Poetry by Clara Allison


The morning the year turned 

rain laid its slick pelt down, 

sixty degrees, almost steaming, and

the last mangoes were on their way to rot.  

Dad would bring them every December––

imported jubilance for austerity of 

winter. Still touched from Peruvian sun. 

Every morning I’d halve one, till January. 

Point the knife, angle, slice. 

swap for the dull spade of the spoon

gliding, smooth, along the cranial shape, 

the routine scrape of a sweeter flesh. 

I wanted to rid my head of you

how I clean this skin. How I salvage

what’s good 

and do away with the rest.  

How you never showed, 

a soft spot of wilt,

how it’s someone new every year. 

How tenderness bruises 

in an absence of touch. 

This Morning’s Manicure Requirements Given Your Neurosis 

If you have the patience, the loose, languid gesture 

of the hand might just catch on someone,

drag them out, caught like a thread. 

You’ll wear a shirt untucked rather than 

disguising a seam pockmarked with red

or be blissfully unaware of 

the incessant throbs that thrum 

at the swell of your thumb, 

the there there there of pulse 

will gather


Today you may just be good. 

If you have the patience, the file will grate your callous 

back to nil, manage ten round edges. 

Do not yield to the fiery burn of the flesh––  

the antiseptic’s clean. 

You may be heard, you may be seen—or enmesh 

another touch with yours, 

close in on a prayer. 

Polish over the keratin cracks with a glossy lacquer layer. 

For good measure shake with friends or priests,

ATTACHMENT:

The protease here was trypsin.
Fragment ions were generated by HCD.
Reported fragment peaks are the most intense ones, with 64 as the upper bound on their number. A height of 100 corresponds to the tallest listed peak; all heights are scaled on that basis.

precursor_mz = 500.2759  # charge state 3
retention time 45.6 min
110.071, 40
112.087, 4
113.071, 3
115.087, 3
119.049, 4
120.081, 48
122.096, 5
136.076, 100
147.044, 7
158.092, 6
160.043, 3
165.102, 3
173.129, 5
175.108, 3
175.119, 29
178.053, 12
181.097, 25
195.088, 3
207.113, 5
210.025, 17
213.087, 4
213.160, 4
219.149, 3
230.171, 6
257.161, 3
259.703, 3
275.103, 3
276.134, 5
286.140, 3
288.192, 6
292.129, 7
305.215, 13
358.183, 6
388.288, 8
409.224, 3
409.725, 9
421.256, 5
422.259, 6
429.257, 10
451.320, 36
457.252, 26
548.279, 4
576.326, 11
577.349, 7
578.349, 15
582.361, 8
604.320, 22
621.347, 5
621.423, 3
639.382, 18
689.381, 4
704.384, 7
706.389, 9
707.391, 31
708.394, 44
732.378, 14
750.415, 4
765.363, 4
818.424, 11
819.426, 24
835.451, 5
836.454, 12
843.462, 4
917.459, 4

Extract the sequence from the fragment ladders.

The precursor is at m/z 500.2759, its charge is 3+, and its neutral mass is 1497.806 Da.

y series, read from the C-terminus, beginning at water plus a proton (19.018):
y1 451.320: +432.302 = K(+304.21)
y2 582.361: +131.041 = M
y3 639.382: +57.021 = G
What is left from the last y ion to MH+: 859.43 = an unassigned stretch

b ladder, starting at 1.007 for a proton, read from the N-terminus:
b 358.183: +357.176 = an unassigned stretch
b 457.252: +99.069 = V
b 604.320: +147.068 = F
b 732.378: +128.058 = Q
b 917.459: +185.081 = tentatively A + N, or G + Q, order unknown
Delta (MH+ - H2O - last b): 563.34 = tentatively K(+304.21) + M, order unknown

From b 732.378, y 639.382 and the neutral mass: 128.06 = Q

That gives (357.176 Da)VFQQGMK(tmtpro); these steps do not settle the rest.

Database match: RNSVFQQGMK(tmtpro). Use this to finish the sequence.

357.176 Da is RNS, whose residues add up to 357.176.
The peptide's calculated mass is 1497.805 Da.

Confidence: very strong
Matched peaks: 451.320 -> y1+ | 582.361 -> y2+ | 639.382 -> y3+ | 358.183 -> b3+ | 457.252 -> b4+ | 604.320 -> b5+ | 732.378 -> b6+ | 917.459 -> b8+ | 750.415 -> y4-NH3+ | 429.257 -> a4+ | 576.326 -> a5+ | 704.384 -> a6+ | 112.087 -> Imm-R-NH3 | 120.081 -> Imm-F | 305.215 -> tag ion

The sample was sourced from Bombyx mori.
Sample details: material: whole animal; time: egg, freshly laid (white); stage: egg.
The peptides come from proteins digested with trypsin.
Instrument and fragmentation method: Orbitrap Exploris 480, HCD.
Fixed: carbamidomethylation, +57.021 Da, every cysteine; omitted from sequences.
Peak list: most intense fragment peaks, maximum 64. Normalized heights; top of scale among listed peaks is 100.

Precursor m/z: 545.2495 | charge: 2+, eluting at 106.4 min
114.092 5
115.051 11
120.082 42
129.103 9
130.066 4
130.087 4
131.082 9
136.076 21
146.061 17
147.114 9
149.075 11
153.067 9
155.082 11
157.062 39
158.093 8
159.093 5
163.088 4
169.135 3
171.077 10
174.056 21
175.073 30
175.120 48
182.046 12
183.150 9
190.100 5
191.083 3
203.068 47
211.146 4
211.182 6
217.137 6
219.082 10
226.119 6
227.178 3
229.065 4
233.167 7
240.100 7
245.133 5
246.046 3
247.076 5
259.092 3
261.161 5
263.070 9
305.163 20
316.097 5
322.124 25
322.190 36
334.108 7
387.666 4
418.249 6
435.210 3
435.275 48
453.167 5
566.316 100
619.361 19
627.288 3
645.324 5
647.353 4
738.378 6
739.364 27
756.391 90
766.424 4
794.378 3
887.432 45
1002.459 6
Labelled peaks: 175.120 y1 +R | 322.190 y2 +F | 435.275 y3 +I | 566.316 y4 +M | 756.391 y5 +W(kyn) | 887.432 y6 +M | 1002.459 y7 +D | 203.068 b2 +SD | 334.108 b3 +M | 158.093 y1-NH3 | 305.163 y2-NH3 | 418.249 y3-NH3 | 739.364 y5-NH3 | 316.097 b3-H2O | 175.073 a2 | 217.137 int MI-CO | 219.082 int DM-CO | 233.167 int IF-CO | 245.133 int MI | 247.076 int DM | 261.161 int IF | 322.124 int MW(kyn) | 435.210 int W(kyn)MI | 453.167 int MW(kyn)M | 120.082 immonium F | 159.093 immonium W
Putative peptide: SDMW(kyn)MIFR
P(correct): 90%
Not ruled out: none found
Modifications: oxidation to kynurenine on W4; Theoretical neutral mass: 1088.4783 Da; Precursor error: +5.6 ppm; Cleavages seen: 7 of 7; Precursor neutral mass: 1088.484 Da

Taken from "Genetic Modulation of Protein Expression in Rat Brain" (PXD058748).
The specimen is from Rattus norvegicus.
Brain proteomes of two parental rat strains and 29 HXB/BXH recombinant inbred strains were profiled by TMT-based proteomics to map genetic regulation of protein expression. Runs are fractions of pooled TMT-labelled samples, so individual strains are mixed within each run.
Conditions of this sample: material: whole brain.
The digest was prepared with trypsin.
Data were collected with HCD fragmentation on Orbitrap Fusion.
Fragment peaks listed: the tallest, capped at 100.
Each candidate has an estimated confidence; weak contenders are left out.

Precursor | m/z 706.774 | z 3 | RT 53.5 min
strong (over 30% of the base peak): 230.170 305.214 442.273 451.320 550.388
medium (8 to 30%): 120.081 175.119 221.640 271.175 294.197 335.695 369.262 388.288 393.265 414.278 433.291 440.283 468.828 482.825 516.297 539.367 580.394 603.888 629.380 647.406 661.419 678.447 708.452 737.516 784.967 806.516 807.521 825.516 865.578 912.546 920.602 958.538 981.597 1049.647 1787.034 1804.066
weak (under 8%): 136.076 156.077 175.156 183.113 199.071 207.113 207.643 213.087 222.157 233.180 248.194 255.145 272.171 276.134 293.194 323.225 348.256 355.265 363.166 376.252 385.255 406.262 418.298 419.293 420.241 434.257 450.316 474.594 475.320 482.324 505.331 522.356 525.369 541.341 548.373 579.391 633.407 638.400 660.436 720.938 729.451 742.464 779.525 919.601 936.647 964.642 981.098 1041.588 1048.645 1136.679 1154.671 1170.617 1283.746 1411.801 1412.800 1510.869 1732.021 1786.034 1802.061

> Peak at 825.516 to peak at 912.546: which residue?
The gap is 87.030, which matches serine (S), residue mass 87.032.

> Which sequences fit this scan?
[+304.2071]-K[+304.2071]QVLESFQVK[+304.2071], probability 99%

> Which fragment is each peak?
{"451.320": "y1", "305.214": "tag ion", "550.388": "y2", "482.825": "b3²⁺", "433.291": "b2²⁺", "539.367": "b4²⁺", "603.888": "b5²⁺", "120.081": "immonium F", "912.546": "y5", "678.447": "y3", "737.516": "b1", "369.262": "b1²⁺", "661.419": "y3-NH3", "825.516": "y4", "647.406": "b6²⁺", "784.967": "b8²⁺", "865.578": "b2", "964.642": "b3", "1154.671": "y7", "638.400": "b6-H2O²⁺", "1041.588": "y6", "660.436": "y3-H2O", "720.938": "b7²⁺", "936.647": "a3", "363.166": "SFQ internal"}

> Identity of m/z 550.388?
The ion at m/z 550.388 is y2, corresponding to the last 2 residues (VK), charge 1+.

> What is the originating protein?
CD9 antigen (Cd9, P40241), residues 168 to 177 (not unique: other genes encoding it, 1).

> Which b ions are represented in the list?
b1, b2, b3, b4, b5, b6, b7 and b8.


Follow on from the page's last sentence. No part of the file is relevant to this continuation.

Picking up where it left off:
offer a smile at very least 

to someone who will maybe listen. 

If you have the patience

you won’t nibble away at the nothing left  

but count five cool digits and

ball a fist. 

You’ll probe fearlessly, not yank at

all the misgivings or twist 

the formless skin-grey terrors until 

they bleed away into fleeting relief.

Save yourself and the familiar grief 

of picking away and away and away.

To have patience is a virtue—

a thing to muster today. 


You had the intention of release,

scaling my bunk to cup the insect 

in your palm, 

stubbornness and pride mingling on your face. 

I watched you not watching me. 

Maneuvers are delicate, especially these, 

to rescue something sudden. 

Nature always found a way in, 

indifferent to man even if 

in this room there was woman. 

I thought it fit for ceremony, 

watching the lovely thing

lift beyond the window, 

if we might sing watching it take off,

a fragile bundle in the cold cold night, 

so rare. 

Your superstition collided with the 

seasonal infestation, 

the turn of your joke–– lucky us. 

I thought that the upturn of your lips 

creating the word us might crush me then, 

a lunar desert of possibility. 

You crushed the bug instead, a misjudged 

fluke of movement and faith. 

It fell between the bedframe and the wall. 

We had tried gentleness. 

but chance is cruel,

and timing poor.  

You had the intention of release. 


Weird what I had for Wednesdays, 

a midweek inkling for something good,

a fine slick cure to end the night. 

There were whiskeys––there were wines. 

Settled on the grocery Malbec, which was fine, 

I watched the liquid lip the rim. 

Precarious sip. Sour bite. 

My glass-purple chalice, a Goodwill gift. 

The natural ornament for these kinds of bits. 

Dusk descends early now since 

no one’s around. 

I’m clouded by those 

petals I found. You had whatever 

witchy salves, white waxes, 

a spell–– 

it’s good when half the bottle’s down. 

Now the winters in Atlanta are warm,

a nauseous, humid plume of wet. 

(I’m reminded of you bringing whoever around.) 

We never would have made good duet. 

A hazardous minor crashing of sound. 

A drop fell from my lip to my hand, 

a rash red bloom of liquid on skin. 

Familiar sight. Inflicting itch. 

That’s how it was. (Still how it is.)

Felt something sick thrum under the wrist.

You loved the bottle empty as it is. 

In seconds I would trade your hand for this cup.

You were the thing. You were the thrill. 

Something in the throat is climbing back up. 

So naturally I adore you if it makes me ill.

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